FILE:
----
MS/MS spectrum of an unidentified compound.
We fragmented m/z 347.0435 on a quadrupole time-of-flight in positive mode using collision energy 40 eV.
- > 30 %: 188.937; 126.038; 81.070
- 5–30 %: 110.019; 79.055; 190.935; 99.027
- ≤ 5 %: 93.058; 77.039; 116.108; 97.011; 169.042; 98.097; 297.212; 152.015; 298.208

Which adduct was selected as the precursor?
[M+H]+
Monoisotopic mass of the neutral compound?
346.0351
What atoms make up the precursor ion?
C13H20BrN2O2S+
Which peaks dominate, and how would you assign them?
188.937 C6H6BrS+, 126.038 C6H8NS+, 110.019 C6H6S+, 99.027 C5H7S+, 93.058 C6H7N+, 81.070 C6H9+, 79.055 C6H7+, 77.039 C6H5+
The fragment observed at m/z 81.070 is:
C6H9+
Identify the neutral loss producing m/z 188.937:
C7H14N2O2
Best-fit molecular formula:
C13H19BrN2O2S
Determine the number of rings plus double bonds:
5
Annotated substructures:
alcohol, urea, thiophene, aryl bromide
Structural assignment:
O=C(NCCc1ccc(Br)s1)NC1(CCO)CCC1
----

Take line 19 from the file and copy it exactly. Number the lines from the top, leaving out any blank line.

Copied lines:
C13H19BrN2O2S